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Animals, Volume 7, Issue 5 (May 2017)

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Research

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Open AccessArticle How Are Service Dogs for Adults with Post Traumatic Stress Disorder Integrated with Rehabilitation in Denmark? A Case Study
Animals 2017, 7(5), 33; doi:10.3390/ani7050033
Received: 1 February 2017 / Revised: 17 April 2017 / Accepted: 19 April 2017 / Published: 25 April 2017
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Abstract
A severe mental illness like Post Traumatic Stress Disorder (PTSD) is known to have psychosocial consequences that can lead to a decreased quality of life. Research in Animal-Assisted Therapy (AAT) has revealed that the presence of a dog can have a positive effect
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A severe mental illness like Post Traumatic Stress Disorder (PTSD) is known to have psychosocial consequences that can lead to a decreased quality of life. Research in Animal-Assisted Therapy (AAT) has revealed that the presence of a dog can have a positive effect on health, e.g., increase quality of life and lessen depression and anxiety. However, canine companionship is not a catch-all solution. Previous research has revealed methodological limitations that prohibit any clear conclusions, as well as a sparsity of critical reflection in anecdotal reports and case studies, which means that more research is needed to contextualize the findings. There has been an increasing interest in animal-assisted intervention in Denmark in recent years. Previously, authorities could only grant service dogs to adults with physical disabilities, but now this has been extended to adults with mental illnesses. Therefore, it has become important to explore how these service dogs are incorporated into rehabilitation practices in mental health, and how rehabilitation professionals react to the use of service dogs. This paper is a case study of a person who suffers from PTSD. This study examines how the person describes the significance of having a dog during her rehabilitation process, and how this is integrated with existing rehabilitation. The case study has been developed based on a semi-structured interview. A Thematic Content analysis was used to reveal dominant patterns and categories. This study revealed a lack of communication and collaboration between public administration (social service), service dog providers, health rehabilitation services, and providers of psychological treatment. It also revealed limited access for the dog to public services, limited success in incorporating the dog into goal-directed treatment and rehabilitation procedures, a strongly felt emotional support from the dog, and a perceived stigma by having the dog wearing a vest with he words “mentally ill” printed on it. Full article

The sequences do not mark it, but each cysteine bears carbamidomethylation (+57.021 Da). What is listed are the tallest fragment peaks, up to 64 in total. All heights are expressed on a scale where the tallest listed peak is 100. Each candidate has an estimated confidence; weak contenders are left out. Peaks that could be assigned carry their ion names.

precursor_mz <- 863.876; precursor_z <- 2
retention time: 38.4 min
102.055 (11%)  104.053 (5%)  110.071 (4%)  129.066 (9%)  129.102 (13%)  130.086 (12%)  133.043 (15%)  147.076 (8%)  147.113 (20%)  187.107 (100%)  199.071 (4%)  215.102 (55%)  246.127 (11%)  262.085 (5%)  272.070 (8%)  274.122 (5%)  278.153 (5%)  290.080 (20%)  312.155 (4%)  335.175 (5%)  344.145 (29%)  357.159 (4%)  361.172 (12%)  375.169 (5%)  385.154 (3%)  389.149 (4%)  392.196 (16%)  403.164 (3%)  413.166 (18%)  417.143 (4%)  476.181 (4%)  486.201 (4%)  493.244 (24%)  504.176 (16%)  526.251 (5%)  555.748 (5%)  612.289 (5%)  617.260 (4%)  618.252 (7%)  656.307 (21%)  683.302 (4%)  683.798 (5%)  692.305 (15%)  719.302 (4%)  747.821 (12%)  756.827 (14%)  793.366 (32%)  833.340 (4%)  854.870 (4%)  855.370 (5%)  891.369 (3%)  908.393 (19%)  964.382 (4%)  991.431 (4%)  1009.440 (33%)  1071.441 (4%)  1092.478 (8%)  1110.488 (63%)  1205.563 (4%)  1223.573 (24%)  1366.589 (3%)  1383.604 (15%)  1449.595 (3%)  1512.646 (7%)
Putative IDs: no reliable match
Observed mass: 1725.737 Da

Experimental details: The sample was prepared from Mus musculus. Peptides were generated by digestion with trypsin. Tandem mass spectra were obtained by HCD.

(This article belongs to the Special Issue Animal Assisted Therapy)